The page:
Rf Parts

Which End Is Up?

Stalking the shorted connector.

by Evert Fruitman W7RXV

The boss handed me a 4-foot coaxial cable and told me to replace the shorted end, Since he wouldn't settle for two 2-fixM cables, one gt>od and one bad, I would have to i igure out which end had the short.

For a few minutes, we talked about using an RC bridge to find a break in a cable, and joked about replacing both ends of the cable* which would shorten it too much. Finally, we came up with the following idea.

Smart Thinking

Supply a fairly heavy, current from a constant current sourcc to the cable and measure the voltage drop at the end. The key here is that the the shorted end will have a lower voltage drop than the other end. The difference would be in millivolts hut easily readable wiih a digital multimeter. Figure I shows the setup.

Apply the current to one end of the cable and connect a digital voltmeter directly to the cable end. Write down the reading; say, 70150 m\\ Then, without changing its setting, connect the current source and the meter to the other end nl the cable and write down that reading, possibly 20-50 mV The low reading indicates the end u ith the least resistance. Unless there is a pin in the cable, or the short is in the middle of the cable, the end showing ihe lowest voltage is the one w ith the problem in the fining.

Sometimes, just applying a he^\ current will burn the short out, especially if it was caused by just one strand of the fine wire used in many coaxial cables. Burning out a strand or two, however, may leave a carbon path on

"The key here is that the the shorted end will have a lower voltage drop than the other end/'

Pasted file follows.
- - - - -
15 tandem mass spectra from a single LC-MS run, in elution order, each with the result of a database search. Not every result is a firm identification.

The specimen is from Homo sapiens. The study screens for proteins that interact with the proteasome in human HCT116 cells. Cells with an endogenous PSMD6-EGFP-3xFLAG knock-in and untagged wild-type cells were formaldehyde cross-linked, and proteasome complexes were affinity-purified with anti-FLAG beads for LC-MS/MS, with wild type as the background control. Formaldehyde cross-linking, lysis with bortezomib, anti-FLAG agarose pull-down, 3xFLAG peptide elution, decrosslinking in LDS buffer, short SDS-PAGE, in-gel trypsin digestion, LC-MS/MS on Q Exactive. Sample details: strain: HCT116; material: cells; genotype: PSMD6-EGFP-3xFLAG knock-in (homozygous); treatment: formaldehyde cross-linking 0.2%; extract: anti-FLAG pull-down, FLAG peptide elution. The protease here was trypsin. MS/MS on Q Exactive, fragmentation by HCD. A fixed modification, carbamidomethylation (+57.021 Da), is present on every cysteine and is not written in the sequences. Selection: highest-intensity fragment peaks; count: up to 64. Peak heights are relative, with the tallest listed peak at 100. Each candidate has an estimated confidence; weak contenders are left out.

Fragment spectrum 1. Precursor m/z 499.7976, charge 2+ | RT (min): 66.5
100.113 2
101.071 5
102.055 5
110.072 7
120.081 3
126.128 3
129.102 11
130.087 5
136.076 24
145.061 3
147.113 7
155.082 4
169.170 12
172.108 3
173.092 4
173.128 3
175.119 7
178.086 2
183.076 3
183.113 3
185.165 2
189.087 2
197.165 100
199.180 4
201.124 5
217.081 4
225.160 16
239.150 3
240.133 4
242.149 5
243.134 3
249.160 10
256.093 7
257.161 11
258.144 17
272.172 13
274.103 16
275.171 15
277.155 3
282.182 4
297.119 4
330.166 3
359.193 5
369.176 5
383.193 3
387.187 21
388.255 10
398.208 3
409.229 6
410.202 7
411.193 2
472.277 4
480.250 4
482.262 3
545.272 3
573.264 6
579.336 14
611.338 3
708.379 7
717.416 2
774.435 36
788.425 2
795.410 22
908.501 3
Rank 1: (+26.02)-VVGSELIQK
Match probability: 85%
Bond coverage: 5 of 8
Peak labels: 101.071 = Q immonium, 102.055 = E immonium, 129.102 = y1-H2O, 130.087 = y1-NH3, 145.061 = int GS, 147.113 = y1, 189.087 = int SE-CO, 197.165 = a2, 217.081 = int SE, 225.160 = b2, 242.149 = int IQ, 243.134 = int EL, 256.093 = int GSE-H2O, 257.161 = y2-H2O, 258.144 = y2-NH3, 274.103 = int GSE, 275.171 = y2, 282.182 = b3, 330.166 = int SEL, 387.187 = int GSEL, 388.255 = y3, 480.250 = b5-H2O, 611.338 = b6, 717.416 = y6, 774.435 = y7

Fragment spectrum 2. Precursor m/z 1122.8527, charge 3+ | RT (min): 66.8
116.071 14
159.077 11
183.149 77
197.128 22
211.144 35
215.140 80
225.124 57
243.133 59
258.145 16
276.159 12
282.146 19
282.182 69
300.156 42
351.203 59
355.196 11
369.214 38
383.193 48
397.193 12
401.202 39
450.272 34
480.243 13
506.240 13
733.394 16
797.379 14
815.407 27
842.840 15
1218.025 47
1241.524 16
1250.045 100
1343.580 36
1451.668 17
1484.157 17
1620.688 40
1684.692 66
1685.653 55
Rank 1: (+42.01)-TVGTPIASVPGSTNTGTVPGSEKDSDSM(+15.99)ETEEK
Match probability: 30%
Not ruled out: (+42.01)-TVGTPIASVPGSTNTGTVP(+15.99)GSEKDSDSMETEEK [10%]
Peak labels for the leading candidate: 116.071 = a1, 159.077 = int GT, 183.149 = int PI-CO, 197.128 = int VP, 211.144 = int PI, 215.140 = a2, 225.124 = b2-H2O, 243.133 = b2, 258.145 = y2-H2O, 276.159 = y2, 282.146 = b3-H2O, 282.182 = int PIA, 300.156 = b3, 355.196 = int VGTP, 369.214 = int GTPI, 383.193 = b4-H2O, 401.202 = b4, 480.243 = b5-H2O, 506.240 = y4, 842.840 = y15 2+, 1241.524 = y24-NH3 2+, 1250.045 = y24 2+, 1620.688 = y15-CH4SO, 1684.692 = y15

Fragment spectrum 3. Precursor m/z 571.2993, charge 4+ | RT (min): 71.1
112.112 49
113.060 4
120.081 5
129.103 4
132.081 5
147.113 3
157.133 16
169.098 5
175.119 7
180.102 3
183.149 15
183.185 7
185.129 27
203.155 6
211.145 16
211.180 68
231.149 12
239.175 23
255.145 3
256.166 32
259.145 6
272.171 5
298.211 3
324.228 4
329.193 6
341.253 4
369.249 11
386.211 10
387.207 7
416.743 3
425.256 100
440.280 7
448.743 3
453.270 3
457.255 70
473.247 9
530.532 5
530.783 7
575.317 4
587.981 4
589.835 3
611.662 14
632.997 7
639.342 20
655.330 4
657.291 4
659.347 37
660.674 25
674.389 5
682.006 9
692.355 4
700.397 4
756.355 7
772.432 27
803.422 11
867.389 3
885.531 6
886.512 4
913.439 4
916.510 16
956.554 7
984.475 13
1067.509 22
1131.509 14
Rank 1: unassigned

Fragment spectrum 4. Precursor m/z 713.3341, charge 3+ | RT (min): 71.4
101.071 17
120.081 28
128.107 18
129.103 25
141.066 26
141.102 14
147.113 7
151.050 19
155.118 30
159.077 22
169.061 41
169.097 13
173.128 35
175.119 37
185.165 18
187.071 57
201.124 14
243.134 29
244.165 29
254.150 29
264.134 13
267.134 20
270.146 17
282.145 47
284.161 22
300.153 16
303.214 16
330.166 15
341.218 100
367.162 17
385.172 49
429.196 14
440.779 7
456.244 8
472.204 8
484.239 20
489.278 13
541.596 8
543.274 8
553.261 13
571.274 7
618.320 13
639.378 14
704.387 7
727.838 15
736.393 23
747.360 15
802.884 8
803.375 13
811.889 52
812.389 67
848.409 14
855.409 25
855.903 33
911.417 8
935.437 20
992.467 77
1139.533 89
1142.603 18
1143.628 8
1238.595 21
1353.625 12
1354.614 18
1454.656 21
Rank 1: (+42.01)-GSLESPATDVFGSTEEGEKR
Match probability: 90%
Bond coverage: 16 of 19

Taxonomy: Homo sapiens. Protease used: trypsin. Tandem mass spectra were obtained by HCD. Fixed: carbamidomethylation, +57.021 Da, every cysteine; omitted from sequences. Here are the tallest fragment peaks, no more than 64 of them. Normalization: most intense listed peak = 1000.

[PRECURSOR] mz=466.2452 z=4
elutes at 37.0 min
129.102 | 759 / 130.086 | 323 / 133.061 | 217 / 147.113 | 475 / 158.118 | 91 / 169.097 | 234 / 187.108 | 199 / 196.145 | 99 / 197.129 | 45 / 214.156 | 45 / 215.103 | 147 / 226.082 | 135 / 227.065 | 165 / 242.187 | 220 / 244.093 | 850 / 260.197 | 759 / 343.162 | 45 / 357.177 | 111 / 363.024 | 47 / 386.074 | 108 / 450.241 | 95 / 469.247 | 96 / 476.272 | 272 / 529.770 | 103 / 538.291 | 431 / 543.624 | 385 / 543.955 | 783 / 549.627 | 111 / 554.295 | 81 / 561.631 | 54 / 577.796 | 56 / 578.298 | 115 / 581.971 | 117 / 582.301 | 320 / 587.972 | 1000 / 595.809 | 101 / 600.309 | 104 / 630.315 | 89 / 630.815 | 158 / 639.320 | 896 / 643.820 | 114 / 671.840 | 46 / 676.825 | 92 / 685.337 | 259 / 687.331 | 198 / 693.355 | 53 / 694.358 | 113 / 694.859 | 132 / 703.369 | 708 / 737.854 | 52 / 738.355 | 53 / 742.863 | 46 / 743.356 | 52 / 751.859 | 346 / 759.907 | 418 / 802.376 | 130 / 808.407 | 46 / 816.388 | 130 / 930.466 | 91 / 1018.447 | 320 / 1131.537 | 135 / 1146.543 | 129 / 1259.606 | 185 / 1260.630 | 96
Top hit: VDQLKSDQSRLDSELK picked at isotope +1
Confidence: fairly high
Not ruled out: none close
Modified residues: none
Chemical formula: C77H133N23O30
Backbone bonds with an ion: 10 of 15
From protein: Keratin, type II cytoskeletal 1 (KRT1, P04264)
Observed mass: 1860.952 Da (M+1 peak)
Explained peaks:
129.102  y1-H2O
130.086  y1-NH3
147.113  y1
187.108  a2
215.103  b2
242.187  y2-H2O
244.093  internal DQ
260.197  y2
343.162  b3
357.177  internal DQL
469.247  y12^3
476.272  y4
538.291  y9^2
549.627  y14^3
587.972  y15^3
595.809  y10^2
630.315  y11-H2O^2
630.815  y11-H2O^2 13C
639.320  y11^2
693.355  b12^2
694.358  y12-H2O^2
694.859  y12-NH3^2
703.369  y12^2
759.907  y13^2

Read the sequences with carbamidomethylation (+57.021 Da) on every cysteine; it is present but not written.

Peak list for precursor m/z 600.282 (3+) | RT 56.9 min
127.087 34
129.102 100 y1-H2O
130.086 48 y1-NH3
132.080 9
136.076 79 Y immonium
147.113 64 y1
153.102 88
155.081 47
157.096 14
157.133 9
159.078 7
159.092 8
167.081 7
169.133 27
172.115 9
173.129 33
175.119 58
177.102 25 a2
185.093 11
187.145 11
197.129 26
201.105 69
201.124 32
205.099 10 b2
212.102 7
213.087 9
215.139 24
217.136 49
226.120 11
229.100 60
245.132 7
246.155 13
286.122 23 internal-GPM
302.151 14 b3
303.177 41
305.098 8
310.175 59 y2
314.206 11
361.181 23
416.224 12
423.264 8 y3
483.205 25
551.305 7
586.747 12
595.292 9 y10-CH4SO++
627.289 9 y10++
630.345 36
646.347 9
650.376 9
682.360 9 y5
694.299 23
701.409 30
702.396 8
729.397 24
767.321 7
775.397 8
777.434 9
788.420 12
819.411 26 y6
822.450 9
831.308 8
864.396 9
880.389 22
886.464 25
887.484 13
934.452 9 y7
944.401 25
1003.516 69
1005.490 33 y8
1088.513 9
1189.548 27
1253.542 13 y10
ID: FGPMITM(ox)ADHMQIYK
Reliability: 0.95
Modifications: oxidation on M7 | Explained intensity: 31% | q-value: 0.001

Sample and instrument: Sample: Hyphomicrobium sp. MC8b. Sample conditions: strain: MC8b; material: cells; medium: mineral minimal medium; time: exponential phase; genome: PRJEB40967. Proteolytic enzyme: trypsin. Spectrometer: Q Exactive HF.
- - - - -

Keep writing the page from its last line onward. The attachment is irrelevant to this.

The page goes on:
the cable. Even if the short clears up after you hit the cable w ith a couple of amps, redo the end for safety, depending on how you plan to use the cable. Especially take precautions for high frequency, high power applications- For law frequency, low power applications, it may not make much difference.

The Curreni-Lirniting Power Source

Tying a 10-20 volt 2 amp power supply across a shorted cable could damage the power supply, the cable, or both Finding a suitable current source is easier than it sounds, A good laboratory power supply, and many home-brew supplies, have a current-limit adjustment on the front panel. Set it for 1 or 2 amps and proceed as above. If your power supply wilt deliver 1 2 amps, but lacks a current-limiting circuit, add an external ltmiter. A large resistor or even a car headlight will do the job. Car headlights draw about 3 amps each on low beam and about 5 amps each on high beam at 13 volts. They make handy, high power resistors. Figure 2 shows the setup using a load (here, a resistor) to limit current.

While l4 to 4 amp should furnish enough voltage drop to see on some voltmeters, the higher values will be easier to see, and they will more accurately indicate which end of the cable has the short.

Using this method, in minutes we had one cable the correct length and in service, and the shorted fitting in the waste basket. The boss was so pleased that he almost bought us lunch.

Perhaps the next time someone hands you a shorted cable, you wili be able to tell which end is up.BB

Figure I Basic setup to test cable^ Power supply with built-in current-limiting Figure 2. Setup with trie ma! iitrrent-limitinii resistor. For a I amp !2 volt set for f -2 amps\ supply, use WO 25 W resistor or cor headhghL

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